In our cases, we confronted with incidentally diagnosed structures necessitating a differential diagnostic work-up. In the first case posterobasally located akinetic area showed relatively wide neck and paradoxical movement with ventricular systole. Aneurysmatic area in the second case, albeit larger, had also wide neck but its contractility was interpreted as akinetic. The absence of other cardiac orthoracoabdominal midline deformities, in our opinion, supported the aneurysm diagnosis (5).

Congenital left ventricular aneurysms are frequently encountered in the apex and free wall (3). However, basal location is also possible (6) as in our first case. Arrhythmia, heart failure, thromboembolism and rupture may cause significant morbidity and sometimes, mortality in these patients (3). In asymptomatic patients, the therapy specifically addressing thromboembolic complications is recommended (3). Therefore, we decided to follow our first case because he had none of the risk factors and his aneurysm was relatively small. We interpreted the second case's symptoms as related to underlying pathology so surgical therapy was recommended.

Conclusion

Advanced imaging modalities including two or three dimensional echocardiography, computed tomography and magnetic resonance imaging may increase accidentally diagnosed left ventricular outpouchings. Moreover, these diagnostic techniques may also be used for follow-up of the patients and may provide valuable information about the natural history of congenital aneurysms.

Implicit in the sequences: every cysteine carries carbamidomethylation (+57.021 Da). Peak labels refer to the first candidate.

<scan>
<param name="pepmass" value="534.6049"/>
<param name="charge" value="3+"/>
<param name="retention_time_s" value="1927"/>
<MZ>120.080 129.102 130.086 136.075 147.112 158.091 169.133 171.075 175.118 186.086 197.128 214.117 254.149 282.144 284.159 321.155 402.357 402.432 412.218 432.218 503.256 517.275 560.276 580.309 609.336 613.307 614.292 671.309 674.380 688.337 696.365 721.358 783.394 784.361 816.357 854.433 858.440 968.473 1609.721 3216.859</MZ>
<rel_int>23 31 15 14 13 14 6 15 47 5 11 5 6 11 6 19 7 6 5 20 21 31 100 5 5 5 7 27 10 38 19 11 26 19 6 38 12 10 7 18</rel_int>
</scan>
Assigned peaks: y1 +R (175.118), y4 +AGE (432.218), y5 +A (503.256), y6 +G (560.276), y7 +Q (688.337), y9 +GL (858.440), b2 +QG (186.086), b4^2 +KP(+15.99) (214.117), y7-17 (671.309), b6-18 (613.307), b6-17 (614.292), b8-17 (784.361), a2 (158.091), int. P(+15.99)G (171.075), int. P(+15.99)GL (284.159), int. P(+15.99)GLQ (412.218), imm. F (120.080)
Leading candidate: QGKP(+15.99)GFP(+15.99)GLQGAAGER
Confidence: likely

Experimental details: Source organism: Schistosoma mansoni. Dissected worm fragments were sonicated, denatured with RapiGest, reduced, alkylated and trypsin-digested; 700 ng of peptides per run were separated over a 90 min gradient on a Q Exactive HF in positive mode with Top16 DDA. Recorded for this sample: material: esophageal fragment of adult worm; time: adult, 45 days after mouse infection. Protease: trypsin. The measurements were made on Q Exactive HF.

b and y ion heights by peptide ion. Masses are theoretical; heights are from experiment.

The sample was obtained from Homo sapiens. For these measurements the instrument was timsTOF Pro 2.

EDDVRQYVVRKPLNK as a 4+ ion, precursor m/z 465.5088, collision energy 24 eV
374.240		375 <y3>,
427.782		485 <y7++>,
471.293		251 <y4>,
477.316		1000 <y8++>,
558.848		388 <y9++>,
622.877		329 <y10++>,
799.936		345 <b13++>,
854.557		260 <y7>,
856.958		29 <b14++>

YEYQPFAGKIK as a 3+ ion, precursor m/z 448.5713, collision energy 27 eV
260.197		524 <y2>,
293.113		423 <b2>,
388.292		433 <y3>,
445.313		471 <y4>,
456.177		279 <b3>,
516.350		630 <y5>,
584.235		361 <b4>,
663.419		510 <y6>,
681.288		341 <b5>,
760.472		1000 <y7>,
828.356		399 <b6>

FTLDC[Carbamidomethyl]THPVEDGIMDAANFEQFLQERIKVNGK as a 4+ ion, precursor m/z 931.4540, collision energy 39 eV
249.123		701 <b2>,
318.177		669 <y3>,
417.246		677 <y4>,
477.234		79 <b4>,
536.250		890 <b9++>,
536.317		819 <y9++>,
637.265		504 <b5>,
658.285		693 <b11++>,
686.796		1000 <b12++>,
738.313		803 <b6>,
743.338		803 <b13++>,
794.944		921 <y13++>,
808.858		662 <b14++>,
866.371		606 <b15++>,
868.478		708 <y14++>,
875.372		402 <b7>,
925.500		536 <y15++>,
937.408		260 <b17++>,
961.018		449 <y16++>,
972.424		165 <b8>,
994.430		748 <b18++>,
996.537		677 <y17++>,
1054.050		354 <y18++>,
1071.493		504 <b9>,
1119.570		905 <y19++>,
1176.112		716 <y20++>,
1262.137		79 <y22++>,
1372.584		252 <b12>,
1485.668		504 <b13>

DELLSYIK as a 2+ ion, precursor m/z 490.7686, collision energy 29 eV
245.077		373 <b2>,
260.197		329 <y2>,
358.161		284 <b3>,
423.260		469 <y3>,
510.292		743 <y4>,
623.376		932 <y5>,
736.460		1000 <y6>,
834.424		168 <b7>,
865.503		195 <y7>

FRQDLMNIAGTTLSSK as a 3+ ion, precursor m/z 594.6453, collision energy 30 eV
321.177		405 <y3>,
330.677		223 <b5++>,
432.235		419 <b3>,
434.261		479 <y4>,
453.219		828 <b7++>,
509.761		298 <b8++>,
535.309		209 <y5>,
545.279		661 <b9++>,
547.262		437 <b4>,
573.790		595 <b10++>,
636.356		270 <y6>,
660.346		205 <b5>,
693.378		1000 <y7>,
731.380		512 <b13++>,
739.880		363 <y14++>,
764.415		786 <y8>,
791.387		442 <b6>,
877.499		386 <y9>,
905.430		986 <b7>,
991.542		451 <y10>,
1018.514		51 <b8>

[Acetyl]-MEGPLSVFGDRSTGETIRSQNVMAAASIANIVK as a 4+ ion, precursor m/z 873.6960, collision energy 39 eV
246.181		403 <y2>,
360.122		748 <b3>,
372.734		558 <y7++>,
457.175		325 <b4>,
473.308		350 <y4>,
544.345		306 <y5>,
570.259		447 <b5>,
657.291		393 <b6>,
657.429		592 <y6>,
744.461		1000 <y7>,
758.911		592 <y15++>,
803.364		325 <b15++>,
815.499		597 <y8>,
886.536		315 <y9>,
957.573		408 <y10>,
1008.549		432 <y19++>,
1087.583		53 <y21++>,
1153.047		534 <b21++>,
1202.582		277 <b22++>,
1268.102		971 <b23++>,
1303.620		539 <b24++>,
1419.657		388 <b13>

[FIGURE 3 OMITTED]

References

1. Sakabe K, Fukuda N, Fukuda Y, Wakayama K, Nada T, Morishita S, et al. Isolated congenital left ventricular diverticulum in an elderly patient that was identified because of an incidental finding during a complete medical checkup. Int J Cardiol 2008; 125: e30-3

2. Perez-Fernandez R, Medina-Alba R, Mantilla R, Soler R, Pradas G, Penas-Lado M. Congenital apical left ventricular aneurysm. Rev Esp Cardiol.2005; 58: 1361-3.

3. Papagiannis J, Van Praagh R, Schwint O, D'Orsogna L, Qureshi F, Reynolds J, et al. Congenital left ventricular aneurysm: clinical, imaging, pathologic, and surgical findings in seven new cases. Am Heart J. 2001; 141: 491-9.

4. Tissot C, Pache JC, da Cruz E. Clinical vignette. A giant congenital left ventricular diverticulum simulating an aneurysm. Eur Heart J. 2007; 28: 25.

5. Marijon E, Ou P, Fermont L, Concordat S, Le Bidois J, Sidi D, et al. Diagnosis and outcome in congenital ventricular diverticulum and aneurysm. J Thorac Cardiovasc Surg 2006;131:433-7.

6. Franco-Vazquez S, Sutherland RD, Fowler M, Edwards JE. Congenital aneurysm of the left ventricular base. Chest 1970; 57: 411-5.

Oben Baysan, Mehmet Uzun, Mehmet Yokusoglu, Cem Koz, Guvenc Inanc*, Ozdes Emer**

From Departments of Cardiology, *Radiology and **Nuclear Medicine, Gulhane Military Medical School, Ankara, Turkey

Address for Correspondence/Yazisma Adresi: Dr. Mehmet Yokusoglu, Gulhane Military Medical School, Department of Cardiology, Ankara, Turkey Phone: +90 312 304 42 67 Fax: +90 312 304 42 50 E-mail: myokusoglu@yahoo.com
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Article Details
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Title Annotation:Case Reports/Olgu Sunumlari
Author:Baysan, Oben; Uzun, Mehmet; Yokusoglu, Mehmet; Koz, Cem; Inanc, Guvenc; Emer, Ozdes
Publication:The Anatolian Journal of Cardiology (Anadolu Kardiyoloji Dergisi)
Article Type:Case study
Geographic Code:7TURK
Date:Jun 1, 2008
Words:962